Implementing AI and automation is now a top priority for both boardrooms and governments across a variety of sectors.

Ever since the evolution of technologies ,Innovations and start-ups AI and automation is changing the business environment across industries, delivering new opportunities through intelligent, automated products. Some companies are ahead of the curve, and others are stagnating in their adoption of the tech.

With the general rise of this technology into business operations also comes challenges, dangers and potential risks to the human workforce. This feature will examine all these aspects, and hope to give an overall look at AI and automation in the enterprise.

ai is it necessary?

Definitely , AI will boost productivity in business and will allow to cut cost increase agility and flexibility, and spur innovation.

Implementing this technology in right manner will allow businesses to grow revenues, product lines and offer differentiated customer experiences.

“A report from Accenture, which was released yesterday, has found that rapid advancements in technologies – including AI– are enabling companies to not just create innovative products and services, but change the way people work and live.”

AI and automation stands out from other technologies, in that it will help advance those other technologies into the mainstream business environment. For example, AI will advance IoT. It will be “indispensable in processing the large volumes of data that arrive from devices”.

With networks powered by AI and machine-learning, the workplace becomes less tangled up in complexity and repetition, and more agile as a result; something that is greatly needed as our business world becomes increasingly borderless and far more competitive.

2018 survey by Spiceworks found that 50% of organisations have not implemented AI due to the lack of use cases in the workplace. And a further 29% noted that security and privacy concerns hold back AI adoption, with concerns around costs following close behind. From this perspective, the challenge of integrating this technology stems from a fear of the unknown, rather than anything practical.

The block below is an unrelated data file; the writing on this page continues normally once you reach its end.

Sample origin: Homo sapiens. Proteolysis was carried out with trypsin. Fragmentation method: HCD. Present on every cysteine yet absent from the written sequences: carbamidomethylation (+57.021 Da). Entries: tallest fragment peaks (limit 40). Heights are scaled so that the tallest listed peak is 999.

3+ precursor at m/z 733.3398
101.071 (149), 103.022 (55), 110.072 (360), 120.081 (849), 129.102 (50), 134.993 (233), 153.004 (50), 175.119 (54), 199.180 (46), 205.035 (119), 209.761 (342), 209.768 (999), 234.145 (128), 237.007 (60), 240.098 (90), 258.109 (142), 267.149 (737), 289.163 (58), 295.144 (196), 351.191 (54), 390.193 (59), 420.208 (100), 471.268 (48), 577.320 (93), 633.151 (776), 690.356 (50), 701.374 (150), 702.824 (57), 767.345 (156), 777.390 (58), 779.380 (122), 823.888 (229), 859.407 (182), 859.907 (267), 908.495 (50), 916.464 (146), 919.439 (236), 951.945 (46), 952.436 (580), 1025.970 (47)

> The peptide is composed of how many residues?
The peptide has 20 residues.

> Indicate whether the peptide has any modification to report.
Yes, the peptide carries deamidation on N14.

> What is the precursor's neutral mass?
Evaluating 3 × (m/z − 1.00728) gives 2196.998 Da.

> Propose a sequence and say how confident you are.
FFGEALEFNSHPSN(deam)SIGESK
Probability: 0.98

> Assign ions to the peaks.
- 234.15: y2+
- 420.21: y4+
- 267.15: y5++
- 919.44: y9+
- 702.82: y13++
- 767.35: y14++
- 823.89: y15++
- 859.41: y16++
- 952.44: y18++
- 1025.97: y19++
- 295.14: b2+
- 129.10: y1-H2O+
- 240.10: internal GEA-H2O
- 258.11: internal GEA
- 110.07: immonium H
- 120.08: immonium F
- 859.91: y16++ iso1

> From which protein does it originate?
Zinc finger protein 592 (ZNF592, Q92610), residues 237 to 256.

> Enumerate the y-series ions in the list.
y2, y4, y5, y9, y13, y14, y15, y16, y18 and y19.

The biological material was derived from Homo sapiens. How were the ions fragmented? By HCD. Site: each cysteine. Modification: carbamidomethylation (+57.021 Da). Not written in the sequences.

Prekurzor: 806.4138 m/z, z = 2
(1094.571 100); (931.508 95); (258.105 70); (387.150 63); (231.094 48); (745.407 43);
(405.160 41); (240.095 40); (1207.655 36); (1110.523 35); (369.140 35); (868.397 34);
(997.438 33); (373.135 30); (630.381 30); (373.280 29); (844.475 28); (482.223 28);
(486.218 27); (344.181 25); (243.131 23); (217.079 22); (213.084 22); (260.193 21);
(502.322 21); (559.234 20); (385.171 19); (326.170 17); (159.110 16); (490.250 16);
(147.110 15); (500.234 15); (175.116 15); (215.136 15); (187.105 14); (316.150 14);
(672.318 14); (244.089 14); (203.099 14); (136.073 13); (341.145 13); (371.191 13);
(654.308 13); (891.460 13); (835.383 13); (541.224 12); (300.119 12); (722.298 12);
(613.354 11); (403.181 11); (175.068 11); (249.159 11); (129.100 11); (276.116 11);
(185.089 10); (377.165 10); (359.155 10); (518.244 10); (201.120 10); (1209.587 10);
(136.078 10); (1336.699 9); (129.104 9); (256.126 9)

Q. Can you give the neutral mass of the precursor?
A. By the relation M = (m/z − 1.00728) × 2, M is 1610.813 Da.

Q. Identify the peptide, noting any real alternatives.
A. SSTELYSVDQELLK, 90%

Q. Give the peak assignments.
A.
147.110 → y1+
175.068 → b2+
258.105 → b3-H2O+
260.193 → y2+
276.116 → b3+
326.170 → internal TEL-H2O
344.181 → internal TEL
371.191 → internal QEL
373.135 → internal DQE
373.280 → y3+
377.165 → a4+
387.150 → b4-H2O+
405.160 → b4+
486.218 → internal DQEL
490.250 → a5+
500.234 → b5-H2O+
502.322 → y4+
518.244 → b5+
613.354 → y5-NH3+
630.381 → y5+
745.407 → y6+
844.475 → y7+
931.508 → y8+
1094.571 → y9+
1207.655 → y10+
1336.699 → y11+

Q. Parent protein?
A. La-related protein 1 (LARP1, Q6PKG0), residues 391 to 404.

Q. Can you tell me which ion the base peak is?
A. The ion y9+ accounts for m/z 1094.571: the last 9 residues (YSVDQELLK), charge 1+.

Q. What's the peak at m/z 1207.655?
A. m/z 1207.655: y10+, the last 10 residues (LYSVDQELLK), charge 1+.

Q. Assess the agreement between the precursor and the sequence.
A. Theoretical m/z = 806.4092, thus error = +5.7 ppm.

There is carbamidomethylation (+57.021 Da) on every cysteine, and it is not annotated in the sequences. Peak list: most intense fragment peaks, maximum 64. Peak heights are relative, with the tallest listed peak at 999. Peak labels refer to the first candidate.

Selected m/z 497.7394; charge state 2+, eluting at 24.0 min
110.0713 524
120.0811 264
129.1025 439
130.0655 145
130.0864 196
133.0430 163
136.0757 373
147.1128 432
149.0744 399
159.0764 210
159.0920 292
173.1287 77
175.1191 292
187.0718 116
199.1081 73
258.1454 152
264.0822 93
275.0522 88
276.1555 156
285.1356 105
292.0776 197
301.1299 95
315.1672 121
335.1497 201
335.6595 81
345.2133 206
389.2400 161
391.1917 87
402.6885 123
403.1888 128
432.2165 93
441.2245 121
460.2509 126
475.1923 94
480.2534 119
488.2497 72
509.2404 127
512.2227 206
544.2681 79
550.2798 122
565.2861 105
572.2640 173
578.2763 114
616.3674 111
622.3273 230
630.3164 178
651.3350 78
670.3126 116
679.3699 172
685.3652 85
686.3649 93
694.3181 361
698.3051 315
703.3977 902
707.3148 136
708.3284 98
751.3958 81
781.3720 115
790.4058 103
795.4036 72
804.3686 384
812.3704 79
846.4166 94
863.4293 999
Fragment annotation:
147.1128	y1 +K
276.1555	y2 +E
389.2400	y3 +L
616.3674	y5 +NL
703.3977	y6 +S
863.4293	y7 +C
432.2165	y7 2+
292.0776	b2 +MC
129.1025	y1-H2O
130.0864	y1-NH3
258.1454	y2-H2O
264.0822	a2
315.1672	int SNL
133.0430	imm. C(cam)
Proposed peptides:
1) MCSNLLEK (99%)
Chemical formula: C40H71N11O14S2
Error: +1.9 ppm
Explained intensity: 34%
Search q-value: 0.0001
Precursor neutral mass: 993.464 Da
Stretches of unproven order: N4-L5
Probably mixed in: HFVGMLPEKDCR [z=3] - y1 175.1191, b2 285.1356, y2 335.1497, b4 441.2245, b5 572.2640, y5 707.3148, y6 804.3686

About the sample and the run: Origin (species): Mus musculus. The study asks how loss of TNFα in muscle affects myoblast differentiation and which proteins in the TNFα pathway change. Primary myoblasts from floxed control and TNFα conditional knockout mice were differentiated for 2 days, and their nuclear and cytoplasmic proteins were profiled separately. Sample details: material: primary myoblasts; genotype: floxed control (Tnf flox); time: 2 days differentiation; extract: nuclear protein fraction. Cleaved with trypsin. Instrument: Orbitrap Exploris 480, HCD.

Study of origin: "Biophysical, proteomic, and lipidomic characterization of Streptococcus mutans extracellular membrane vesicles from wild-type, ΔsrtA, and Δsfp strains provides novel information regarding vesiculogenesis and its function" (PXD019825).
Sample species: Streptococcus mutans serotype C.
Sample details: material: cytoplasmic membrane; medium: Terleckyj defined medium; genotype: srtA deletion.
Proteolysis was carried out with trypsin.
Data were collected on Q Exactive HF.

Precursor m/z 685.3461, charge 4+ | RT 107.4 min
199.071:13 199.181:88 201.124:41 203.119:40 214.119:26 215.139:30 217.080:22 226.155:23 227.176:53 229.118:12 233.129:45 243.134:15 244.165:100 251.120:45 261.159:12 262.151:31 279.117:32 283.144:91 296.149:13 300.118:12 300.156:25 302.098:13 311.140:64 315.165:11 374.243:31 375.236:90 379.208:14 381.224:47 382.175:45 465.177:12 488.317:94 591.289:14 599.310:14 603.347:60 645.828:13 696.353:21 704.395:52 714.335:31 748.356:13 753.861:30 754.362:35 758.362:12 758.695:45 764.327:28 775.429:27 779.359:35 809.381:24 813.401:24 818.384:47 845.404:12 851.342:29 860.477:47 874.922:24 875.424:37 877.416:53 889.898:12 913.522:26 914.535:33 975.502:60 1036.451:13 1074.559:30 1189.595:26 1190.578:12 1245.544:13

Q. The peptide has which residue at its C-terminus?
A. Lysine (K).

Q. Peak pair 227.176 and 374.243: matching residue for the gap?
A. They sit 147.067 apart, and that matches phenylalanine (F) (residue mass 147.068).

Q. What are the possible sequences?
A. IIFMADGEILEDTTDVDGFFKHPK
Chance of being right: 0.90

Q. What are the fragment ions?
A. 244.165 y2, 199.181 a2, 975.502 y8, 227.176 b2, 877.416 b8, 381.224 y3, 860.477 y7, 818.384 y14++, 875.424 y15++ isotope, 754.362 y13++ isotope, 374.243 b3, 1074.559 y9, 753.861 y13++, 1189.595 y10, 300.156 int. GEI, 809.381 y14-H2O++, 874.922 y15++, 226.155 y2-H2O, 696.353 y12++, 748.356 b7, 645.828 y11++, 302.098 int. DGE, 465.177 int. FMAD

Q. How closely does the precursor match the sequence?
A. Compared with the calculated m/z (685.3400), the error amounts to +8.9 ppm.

The disruption caused by AI will take place in three key areas: point of entry (incident and request creation), automated backend processes and knowledge management.”

Will ai pose a risk a job?

It is true that the more mundane, task-led jobs are being digitised. Retail giant, Ocado, for example has created a robot-operated warehouses, where the human element is in-part eliminated.

In the UK, a Deloitte study of automation showed that whilst 800,000 low-skilled jobs have been eliminated, automation created 3.5 million new jobs. Those jobs paid on average nearly $13,000 more per year than the ones that were lost.

Some jobs are certainly under threat whether this is right or not falls under ethical AI discussions the human element to the workforce is not, by in large, under threat. Technologies, like AI and automation, need to be overseen, programmed and analysed.


First and foremost, businesses must make sure their data is AI ready. This requires a central data hub, which is capable of extracting and analysing data from multiple sources AI solutions can then make effective use of this full picture to deliver customer engagement strategies, or whatever insight that needs to be garnered.

Building AI into the foundation of the enterprise is also key. To embrace the possibilities that AI is already offering and will offer in the future, enterprises need to go on a journey to rebuild and reimagine themselves on an AI-powered foundation, a collaboration between man and machine.

If this new AI-led business strategy is adopted in the right circumstances to solve the right problems, it will help businesses become better, faster and more agile than ever before and allow them to overcome natural limitations.


Under the right set of circumstances, the umbrella of AI can ease the increasing pressure on boardrooms while helping provide incredible value to customers. “The technology allows businesses to save money, make money and manage risk, three of the most important motivators for any boardroom.

Outside of the private sector, the emphasis on AI is very much a priority for the government. This was demonstrated last year when the Department for Digital, Culture, Media and Sport (DCMS) announced that 50 leading technology companies and organisations have contributed to the development of an AI deal worth almost £1 billion, including almost £300 million of private sector investment into UK sector.

The meaningful and transformational value created by the implementation of AI and automation means its integration is now a top priority for both boardrooms and governments across a variety of sectors.

Leave a Reply

Fill in your details below or click an icon to log in: Logo

You are commenting using your account. Log Out /  Change )

Google photo

You are commenting using your Google account. Log Out /  Change )

Twitter picture

You are commenting using your Twitter account. Log Out /  Change )

Facebook photo

You are commenting using your Facebook account. Log Out /  Change )

Connecting to %s